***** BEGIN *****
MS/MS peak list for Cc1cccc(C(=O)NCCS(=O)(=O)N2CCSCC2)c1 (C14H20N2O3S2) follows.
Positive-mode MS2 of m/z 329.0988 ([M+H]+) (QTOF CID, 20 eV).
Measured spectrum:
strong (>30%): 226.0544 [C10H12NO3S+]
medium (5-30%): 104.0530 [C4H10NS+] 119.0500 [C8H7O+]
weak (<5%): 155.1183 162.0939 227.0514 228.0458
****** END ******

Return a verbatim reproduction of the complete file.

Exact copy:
MS/MS peak list for Cc1cccc(C(=O)NCCS(=O)(=O)N2CCSCC2)c1 (C14H20N2O3S2) follows.
Positive-mode MS2 of m/z 329.0988 ([M+H]+) (QTOF CID, 20 eV).
Measured spectrum:
strong (>30%): 226.0544 [C10H12NO3S+]
medium (5-30%): 104.0530 [C4H10NS+] 119.0500 [C8H7O+]
weak (<5%): 155.1183 162.0939 227.0514 228.0458